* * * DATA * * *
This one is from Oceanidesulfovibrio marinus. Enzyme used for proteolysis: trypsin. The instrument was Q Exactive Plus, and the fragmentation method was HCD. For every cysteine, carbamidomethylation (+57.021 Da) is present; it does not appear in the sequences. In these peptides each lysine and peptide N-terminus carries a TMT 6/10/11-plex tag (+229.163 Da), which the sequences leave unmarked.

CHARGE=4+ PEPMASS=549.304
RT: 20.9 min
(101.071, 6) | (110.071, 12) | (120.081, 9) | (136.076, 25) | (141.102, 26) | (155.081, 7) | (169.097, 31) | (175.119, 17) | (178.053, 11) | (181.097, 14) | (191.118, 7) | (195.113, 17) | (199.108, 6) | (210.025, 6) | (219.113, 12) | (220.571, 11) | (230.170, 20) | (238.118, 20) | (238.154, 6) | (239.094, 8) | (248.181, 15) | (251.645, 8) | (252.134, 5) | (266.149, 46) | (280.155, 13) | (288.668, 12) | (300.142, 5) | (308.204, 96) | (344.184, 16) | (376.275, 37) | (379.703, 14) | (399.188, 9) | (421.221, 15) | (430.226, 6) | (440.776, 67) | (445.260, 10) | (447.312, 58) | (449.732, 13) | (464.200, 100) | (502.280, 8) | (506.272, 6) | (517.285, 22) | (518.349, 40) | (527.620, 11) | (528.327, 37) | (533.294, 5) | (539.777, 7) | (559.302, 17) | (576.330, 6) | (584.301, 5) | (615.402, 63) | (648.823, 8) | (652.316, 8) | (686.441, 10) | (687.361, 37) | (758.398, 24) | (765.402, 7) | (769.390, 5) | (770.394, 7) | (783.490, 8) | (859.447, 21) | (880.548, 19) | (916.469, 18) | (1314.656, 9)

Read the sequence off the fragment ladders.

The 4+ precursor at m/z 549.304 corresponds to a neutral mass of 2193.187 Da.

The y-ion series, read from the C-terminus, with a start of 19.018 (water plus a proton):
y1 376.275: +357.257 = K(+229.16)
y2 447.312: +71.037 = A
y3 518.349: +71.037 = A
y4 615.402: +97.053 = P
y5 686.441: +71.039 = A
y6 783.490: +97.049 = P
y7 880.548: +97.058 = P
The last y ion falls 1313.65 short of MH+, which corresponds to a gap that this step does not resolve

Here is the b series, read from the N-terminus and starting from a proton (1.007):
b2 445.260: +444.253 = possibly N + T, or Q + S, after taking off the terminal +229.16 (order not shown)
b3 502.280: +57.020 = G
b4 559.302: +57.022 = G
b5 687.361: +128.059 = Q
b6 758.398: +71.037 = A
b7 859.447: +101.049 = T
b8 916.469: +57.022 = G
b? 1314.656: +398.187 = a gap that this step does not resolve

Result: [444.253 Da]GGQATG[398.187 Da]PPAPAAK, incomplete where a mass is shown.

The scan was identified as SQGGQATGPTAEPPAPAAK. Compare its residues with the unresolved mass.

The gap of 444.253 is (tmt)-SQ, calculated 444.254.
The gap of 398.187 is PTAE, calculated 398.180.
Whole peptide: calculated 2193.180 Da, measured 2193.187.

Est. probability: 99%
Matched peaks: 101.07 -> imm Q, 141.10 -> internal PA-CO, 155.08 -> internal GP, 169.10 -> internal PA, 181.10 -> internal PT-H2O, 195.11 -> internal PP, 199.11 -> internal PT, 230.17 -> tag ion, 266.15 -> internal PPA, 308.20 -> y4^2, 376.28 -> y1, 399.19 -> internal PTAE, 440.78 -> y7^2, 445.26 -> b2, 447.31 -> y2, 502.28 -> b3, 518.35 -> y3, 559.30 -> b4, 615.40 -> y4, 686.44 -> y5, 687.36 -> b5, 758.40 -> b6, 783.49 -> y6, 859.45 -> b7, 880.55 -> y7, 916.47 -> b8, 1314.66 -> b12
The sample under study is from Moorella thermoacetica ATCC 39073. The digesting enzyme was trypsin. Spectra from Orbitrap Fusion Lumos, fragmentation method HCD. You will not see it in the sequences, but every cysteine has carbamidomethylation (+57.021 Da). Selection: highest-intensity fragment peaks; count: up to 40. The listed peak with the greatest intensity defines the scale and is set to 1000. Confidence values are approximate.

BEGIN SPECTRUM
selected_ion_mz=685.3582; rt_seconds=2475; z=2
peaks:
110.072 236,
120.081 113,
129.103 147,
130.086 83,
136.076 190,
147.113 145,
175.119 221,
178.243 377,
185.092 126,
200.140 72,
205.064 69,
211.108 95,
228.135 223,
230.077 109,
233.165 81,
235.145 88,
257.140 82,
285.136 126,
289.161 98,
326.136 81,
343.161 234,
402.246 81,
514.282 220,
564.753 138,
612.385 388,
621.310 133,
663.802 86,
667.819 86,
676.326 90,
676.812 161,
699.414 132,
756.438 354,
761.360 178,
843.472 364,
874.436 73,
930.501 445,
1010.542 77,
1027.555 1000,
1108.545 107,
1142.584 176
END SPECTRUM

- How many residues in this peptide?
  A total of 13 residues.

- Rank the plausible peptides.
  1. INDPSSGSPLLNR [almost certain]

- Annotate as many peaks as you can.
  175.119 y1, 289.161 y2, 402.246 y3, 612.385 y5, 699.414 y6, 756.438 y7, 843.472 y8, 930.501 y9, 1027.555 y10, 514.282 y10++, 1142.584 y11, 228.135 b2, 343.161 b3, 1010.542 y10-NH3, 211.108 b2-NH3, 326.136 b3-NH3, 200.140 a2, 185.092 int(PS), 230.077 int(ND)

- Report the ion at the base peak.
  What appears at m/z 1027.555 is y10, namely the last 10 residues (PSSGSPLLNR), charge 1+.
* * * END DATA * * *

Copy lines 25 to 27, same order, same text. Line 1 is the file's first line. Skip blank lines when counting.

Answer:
Result: [444.253 Da]GGQATG[398.187 Da]PPAPAAK, incomplete where a mass is shown.

The scan was identified as SQGGQATGPTAEPPAPAAK. Compare its residues with the unresolved mass.

The gap of 444.253 is (tmt)-SQ, calculated 444.254.